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How Mike Pompeo went from one of Trump’s biggest critics to one of his biggest fans

This time two years ago, Mike Pompeo was warning GOP voters that Trump would be an authoritarian leader.

A truth of Washington is that as power changes, so do allegiances. 

Aside from Mitt Romney, perhaps no Republican politician had such a remarkable transformation from Trump hater to Trump lover than Mike Pompeo, the current CIA director and President Donald Trump's pick to lead the State Department. 

In the span of a little more than a year, Pompeo has gone from calling Trump an authoritarian would-be leader to being one of the president's biggest cheerleaders, including on Russian interference, and even when it undermines the CIA's own findings. 

Trump said outright Tuesday that the reason he wants Pompeo in the job is because the two get along so well and see eye to eye on policy. 

"With Mike, Mike Pompeo, we have a very similar thought process," Trump said. "I think it's going to go very well." 

Here's how that evolution went down: 

March 2016: Pompeo warned that Trump would be an authoritarian president. As Washington Post columnist Karen Tumulty points out, back when Trump was running for office, Pompeo warned GOP voters in Kansas that a vote for Trump would be a vote for an authoritarian president. "It's time to turn down the lights on the circus," the then-congressman said while campaigning for Sen. Marco Rubio, R-Fla.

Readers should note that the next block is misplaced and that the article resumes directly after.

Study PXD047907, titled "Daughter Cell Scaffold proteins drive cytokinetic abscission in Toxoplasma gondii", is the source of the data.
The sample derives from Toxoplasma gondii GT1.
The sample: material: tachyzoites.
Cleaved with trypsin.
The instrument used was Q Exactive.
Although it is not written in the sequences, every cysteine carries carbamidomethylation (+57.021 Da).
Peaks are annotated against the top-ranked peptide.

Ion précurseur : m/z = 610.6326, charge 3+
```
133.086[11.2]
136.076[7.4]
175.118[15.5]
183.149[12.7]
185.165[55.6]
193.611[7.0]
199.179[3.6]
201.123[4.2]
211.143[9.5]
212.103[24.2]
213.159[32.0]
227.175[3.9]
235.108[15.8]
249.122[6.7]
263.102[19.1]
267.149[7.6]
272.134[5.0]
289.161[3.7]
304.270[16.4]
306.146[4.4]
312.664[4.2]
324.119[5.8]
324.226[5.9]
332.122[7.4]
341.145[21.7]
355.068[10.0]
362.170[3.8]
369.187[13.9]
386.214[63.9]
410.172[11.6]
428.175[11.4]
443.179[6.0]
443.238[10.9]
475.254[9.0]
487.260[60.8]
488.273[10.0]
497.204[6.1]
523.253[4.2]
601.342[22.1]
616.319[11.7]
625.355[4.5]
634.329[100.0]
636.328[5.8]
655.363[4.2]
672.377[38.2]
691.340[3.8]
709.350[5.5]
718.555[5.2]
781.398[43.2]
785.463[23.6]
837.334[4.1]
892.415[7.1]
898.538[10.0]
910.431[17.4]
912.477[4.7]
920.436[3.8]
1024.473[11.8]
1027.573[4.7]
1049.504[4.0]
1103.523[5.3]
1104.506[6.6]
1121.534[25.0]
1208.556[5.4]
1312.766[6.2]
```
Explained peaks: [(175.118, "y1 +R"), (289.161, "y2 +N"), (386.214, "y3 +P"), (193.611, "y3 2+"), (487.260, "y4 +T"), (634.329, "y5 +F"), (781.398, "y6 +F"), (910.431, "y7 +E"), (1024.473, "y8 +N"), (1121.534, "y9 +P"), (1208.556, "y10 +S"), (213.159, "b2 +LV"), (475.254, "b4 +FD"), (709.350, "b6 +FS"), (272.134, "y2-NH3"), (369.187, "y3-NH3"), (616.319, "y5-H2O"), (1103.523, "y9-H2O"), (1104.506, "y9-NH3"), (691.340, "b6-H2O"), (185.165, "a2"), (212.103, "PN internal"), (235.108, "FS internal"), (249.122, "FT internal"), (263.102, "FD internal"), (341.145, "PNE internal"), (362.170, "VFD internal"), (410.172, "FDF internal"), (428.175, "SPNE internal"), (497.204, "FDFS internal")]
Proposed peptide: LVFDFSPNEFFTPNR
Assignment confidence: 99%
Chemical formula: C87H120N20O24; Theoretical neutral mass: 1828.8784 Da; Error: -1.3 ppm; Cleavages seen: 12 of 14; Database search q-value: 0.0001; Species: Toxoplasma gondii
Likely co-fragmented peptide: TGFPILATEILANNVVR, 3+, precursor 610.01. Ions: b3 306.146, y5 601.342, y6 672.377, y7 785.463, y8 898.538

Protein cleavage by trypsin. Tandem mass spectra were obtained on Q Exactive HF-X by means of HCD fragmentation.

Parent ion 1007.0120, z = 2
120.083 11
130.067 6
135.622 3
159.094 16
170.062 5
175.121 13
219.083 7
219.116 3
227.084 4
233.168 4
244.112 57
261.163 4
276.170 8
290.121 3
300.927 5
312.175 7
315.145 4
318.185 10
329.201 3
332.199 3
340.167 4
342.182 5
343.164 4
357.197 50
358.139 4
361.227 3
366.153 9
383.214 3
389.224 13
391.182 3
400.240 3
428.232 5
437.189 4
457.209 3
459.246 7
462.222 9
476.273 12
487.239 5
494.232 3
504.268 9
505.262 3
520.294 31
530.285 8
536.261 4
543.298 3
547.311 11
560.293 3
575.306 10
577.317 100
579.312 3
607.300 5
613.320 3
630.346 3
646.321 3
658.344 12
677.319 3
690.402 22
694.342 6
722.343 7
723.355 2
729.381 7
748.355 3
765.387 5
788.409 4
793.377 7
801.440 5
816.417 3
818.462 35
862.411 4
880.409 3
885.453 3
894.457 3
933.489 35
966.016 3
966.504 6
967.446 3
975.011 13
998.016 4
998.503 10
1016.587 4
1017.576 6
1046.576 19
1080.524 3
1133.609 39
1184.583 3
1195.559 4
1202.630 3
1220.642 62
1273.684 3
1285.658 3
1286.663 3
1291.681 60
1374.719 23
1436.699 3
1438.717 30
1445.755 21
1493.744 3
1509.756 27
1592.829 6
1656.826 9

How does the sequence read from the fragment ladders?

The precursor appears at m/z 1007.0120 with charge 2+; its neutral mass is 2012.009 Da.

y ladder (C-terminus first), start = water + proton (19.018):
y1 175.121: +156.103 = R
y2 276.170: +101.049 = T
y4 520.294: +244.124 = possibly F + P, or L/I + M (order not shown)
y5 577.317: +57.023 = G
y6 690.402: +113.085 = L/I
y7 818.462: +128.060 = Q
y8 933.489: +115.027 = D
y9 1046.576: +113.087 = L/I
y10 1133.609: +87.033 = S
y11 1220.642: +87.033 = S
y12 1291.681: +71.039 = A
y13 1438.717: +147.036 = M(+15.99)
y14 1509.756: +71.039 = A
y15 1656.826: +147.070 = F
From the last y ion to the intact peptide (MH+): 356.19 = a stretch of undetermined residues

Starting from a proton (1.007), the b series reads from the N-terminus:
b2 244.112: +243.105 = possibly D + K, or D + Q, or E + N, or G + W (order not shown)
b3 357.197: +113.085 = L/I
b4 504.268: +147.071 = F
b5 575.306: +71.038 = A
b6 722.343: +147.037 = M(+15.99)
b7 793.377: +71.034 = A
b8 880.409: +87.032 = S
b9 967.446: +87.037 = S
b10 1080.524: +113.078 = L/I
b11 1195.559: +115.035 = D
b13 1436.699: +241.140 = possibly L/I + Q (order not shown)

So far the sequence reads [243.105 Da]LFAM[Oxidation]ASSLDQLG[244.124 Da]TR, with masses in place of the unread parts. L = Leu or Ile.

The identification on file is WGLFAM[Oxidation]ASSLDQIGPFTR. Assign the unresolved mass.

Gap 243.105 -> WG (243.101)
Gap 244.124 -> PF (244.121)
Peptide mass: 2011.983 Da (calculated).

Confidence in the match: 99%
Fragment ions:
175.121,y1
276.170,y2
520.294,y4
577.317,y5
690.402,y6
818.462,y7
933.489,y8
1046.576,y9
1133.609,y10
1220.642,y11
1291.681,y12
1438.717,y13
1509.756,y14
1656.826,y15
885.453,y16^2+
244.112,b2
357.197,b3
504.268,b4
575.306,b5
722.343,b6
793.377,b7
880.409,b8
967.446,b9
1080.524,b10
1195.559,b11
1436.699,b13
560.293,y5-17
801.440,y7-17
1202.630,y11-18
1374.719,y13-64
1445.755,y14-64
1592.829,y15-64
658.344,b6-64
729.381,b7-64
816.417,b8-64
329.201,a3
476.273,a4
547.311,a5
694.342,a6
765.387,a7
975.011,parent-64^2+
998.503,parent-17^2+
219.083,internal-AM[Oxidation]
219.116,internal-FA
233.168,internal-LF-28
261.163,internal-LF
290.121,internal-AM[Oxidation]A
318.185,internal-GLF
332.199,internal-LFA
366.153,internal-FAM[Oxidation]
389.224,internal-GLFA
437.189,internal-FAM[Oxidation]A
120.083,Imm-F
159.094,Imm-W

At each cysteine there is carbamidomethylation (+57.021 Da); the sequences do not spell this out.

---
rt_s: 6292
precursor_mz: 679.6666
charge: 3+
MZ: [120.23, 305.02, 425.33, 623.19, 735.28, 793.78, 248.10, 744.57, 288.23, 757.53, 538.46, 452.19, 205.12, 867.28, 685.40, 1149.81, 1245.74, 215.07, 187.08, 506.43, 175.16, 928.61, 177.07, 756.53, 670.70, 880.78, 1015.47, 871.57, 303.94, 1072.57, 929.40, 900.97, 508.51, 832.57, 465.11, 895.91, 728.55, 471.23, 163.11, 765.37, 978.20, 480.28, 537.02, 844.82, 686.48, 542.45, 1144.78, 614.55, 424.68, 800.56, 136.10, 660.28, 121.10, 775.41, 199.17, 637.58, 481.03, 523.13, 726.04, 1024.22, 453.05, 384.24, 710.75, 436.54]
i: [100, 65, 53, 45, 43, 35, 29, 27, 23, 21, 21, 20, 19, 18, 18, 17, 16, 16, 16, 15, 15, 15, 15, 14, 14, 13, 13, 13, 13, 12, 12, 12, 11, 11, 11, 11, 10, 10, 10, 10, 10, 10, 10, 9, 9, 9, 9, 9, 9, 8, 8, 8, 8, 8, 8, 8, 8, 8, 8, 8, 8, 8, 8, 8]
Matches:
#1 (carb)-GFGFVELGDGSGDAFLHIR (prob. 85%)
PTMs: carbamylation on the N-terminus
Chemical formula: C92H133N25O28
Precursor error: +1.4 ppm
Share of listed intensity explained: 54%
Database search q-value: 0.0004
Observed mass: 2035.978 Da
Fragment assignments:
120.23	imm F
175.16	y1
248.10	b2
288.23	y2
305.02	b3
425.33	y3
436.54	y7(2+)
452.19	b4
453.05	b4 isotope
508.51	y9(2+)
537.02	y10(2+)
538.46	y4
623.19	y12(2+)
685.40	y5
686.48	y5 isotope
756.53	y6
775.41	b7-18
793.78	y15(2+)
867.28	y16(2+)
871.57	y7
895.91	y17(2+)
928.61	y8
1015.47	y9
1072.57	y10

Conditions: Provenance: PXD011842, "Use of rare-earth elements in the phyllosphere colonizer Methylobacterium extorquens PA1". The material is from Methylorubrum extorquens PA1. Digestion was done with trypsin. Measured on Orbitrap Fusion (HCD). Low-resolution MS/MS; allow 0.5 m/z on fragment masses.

July 2016: Trump wins the Republican nomination for president. Despite the efforts of Pompeo — and many, many Republicans. 

October 2016: Pompeo defends Mike Pence's debate performance. Pompeo quickly came around to Trump's nomination, and he managed to ingratiate himself into the campaign pretty quickly. CNN reports that the campaign would call him every so often to talk about national security. 

In October, Pompeo was literally in the spin room — a room where politicians make themselves available to reporters after a debate — to spin Pence's debate performance. At the time, Pence was roundly criticized for creating a kind of alternate reality about the Trump campaign's positions, saying the United States should consider striking Russian ally Syria, even though Trump said he wanted to work with Russia on Syria. Pompeo tried to close that gap by saying Trump and Pence share a "traditional notion of deterrence." 

November 2016: Trump wins the election, and Pompeo is among the constant parade of Republican politicians and business executives who travel to New York to meet with the president-elect. Trump is reported to have liked Pompeo right off the bat. In fact, Trump said as much Tuesday: "I've always, right from the beginning, from Day One, I've gotten along well with Mike Pompeo." 

November 2016: Trump nominates Pompeo to be his CIA director. Pompeo accepts, saying he's "honored" and "humbled." 

His Republican colleagues in Congress say they think Pompeo will stand firm on Russia interference, despite the president-elect's open questioning. 

"I think it's safe to say that Mr. Pompeo is very skeptical of Vladimir Putin," House Intelligence Committee Chairman Devin Nunes, R-Calif., told the New York Times before Pompeo's confirmation hearing. "I don't think you can get any more concerned about Putin's advancement" than Mr. Pompeo. 

Jan. 11, 2017: Trump tweets that the agency Pompeo is about to lead is no better than Nazis. He's blaming the agency for BuzzFeed's decision to publish an unverified dossier alleging Trump campaign collusion with Russia.